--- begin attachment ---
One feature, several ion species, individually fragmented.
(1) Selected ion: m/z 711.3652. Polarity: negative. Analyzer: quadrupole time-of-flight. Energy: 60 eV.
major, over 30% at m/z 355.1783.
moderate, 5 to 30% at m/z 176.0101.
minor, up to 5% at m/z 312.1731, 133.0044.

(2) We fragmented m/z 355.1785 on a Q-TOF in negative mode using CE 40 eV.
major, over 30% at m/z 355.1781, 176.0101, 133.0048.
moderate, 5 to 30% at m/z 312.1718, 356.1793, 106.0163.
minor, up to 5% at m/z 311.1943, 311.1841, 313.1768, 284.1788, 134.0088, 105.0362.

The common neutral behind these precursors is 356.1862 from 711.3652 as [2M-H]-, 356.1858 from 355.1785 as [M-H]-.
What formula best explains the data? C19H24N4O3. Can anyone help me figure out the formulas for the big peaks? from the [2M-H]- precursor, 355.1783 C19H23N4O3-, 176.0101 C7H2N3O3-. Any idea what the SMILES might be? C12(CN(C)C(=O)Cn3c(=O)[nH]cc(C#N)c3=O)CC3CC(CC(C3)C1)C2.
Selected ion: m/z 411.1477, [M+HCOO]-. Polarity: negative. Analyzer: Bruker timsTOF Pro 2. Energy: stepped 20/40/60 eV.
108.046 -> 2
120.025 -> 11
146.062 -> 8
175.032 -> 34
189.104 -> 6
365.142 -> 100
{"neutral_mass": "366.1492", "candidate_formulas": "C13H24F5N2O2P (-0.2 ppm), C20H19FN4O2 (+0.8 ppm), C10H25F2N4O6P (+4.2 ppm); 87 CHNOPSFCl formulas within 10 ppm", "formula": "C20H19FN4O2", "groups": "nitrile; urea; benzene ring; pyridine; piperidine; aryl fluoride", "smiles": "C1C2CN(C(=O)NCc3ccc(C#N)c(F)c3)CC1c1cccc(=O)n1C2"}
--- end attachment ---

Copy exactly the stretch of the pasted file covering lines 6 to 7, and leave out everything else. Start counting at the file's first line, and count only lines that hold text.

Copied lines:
(2) We fragmented m/z 355.1785 on a Q-TOF in negative mode using CE 40 eV.
major, over 30% at m/z 355.1781, 176.0101, 133.0048.